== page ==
Deprecating java.util.Date, java.util.Calendar and java.text.DateFormat and their subclasses

Victor Williams Stafusa da Silva victorwssilva at
Sun May 8 02:36:27 UTC 2022

The java.time package was released in Java 8, far back in 2014, more than 8
years ago. It has been a long time since then. Before that, we had the
dreadful infamous java.util.Date, java.util.Calendar,
java.text.DateFormat and their subclasses java.sql.Date, java.sql.Time,
java.sql.Timestamp, java.util.GregorianCalendar, java.text.SimpleDateFormat
and a few other lesser-known obscure cases.

There are plenty of reasons to avoid using Date, Calendar, DateFormat and
their subclasses, otherwise there would be few to no reasons for java.time
to be conceived.

Applications and libraries which used or relied on those legacy classes
already had plenty of time to move on and provide java.time.* alternatives.

No skilled java programmer uses the legacy classes in new applications
except when integrating with legacy APIs.

Using those classes nowadays should be considered at least a bad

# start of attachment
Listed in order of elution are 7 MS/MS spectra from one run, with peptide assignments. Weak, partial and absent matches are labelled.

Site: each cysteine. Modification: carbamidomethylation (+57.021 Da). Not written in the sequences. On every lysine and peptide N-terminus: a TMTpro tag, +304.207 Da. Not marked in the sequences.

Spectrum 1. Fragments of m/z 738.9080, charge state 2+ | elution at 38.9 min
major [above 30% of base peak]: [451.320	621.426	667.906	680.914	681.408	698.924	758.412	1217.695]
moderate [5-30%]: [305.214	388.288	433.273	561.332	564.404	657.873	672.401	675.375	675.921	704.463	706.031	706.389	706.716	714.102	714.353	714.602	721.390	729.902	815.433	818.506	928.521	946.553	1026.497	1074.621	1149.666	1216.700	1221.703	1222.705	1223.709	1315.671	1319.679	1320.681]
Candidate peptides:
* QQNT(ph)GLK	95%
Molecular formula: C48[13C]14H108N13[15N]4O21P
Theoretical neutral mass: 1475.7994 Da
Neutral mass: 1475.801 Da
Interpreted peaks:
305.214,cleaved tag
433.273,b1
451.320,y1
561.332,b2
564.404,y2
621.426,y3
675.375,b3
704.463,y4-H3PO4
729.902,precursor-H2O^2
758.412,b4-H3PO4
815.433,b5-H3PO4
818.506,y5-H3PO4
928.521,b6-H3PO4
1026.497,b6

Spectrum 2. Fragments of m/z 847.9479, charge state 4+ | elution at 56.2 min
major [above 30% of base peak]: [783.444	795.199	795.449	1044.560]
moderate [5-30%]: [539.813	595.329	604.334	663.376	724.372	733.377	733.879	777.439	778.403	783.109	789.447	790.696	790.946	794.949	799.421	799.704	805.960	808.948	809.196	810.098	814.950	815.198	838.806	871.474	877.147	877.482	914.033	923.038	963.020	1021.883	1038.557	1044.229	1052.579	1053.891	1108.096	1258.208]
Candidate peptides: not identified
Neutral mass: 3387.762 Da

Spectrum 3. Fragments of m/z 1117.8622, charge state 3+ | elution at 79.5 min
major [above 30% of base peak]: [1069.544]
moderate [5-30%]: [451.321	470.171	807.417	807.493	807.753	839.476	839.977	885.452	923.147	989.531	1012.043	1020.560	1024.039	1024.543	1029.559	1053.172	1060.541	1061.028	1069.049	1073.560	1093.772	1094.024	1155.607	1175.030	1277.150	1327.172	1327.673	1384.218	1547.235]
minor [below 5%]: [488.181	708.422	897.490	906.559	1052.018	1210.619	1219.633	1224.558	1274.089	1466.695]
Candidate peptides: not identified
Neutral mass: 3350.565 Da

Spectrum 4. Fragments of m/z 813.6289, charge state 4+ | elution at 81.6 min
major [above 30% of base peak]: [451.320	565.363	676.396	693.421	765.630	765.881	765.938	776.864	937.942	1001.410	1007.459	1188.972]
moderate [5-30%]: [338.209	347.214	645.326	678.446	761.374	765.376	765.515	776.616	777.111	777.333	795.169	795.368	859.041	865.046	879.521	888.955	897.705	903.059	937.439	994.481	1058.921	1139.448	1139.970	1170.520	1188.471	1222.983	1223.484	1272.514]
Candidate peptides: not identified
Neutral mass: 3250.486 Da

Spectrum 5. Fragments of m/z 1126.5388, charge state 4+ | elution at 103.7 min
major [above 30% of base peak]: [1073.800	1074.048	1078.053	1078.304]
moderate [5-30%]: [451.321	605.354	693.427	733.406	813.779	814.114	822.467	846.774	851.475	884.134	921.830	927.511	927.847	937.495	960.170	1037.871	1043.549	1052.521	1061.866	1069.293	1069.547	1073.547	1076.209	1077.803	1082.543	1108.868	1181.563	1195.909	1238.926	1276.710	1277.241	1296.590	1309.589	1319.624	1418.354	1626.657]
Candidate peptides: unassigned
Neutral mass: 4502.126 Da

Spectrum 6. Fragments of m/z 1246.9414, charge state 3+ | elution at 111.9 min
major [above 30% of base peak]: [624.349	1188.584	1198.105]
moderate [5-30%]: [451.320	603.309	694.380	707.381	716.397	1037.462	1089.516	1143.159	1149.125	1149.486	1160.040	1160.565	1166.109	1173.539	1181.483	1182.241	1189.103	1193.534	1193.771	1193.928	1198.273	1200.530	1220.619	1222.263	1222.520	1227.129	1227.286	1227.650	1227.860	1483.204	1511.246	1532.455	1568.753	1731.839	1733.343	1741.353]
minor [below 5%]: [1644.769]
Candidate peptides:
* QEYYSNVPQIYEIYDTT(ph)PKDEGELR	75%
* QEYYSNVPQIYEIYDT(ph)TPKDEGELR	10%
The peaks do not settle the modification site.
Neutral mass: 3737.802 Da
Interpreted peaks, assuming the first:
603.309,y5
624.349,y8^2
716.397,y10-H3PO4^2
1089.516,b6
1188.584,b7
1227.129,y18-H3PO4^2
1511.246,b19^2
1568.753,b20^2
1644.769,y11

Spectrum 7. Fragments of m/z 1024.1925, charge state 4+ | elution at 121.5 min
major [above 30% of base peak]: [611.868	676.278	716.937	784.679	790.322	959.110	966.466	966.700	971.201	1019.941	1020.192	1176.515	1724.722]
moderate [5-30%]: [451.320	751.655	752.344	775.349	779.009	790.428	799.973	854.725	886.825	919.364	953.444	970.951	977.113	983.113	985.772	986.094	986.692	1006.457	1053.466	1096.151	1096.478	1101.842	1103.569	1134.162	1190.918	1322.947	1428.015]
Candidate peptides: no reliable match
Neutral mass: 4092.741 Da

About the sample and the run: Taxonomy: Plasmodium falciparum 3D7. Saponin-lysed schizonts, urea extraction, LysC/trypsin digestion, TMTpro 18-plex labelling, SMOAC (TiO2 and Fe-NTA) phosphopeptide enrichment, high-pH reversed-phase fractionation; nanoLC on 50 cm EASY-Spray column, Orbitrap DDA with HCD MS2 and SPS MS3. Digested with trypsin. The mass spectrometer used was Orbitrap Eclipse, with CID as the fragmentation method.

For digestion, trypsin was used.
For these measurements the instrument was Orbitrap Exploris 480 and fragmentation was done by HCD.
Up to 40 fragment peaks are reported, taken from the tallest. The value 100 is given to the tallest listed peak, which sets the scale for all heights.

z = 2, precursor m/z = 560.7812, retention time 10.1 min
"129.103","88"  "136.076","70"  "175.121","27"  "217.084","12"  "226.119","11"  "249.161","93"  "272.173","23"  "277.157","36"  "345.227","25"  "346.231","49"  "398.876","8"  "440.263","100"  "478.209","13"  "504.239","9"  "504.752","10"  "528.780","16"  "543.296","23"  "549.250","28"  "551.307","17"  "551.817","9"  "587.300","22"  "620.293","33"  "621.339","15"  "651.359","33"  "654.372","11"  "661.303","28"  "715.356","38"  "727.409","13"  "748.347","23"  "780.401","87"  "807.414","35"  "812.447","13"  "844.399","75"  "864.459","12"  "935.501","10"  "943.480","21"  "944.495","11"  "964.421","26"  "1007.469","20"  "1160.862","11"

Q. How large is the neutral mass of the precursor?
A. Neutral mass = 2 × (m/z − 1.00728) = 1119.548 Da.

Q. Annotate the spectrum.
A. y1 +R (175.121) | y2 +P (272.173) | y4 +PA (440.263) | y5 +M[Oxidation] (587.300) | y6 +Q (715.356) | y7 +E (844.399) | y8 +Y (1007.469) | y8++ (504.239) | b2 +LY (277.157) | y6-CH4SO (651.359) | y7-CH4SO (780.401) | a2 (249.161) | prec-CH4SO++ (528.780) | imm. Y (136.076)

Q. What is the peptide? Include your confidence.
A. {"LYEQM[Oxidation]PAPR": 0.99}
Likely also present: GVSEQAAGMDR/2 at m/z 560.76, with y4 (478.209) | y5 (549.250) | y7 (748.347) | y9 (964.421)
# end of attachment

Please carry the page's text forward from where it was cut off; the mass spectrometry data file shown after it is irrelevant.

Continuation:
programming practice, if not something worse (source of bugs, security
issues, etc).

Novices, unskilled, careless and lazy programmers who should know better
still happily continue to use the legacy classes, pissing off those who are
more enlightened.

So, my proposal is pretty simple: It is time to put a @Deprecated in all of
those (not for removal, though).

First, let's deprecate all of them. Second, any method in the JDK returning
or receiving any of those as a parameter should be equally deprecated. If
there is no replacement method using the relevant classes or interfaces in
the java.time package, one should be created (which is something probably
pretty straightforward).

If any of those methods is abstract or is part of an interface, then we
have a small problem, and it should be solved on a case-by-case analysis,
preferentially by providing a default implementation. I'm sure that some
cases should still exist, but I doubt that any of them would be a

The negative impact is expected to be very small. Popular products like
Spring and Jakarta either already moved on and provided java.time.*
alternatives to their APIs or could do that quickly and easily. Anyone who
is left behind, would only get some [deserved] deprecation warnings.

On the positive impact side, more than just discouraging the usage of the
ugly and annoying API of Date, Calendar and DateFormat for people who
should know better, those classes are a frequent source of bugs that are
hard do track and to debug due to their mutability and thread unsafety.
Thus, we are already way past the time to make the compiler give a warning
to anyone still using them.

What do you think?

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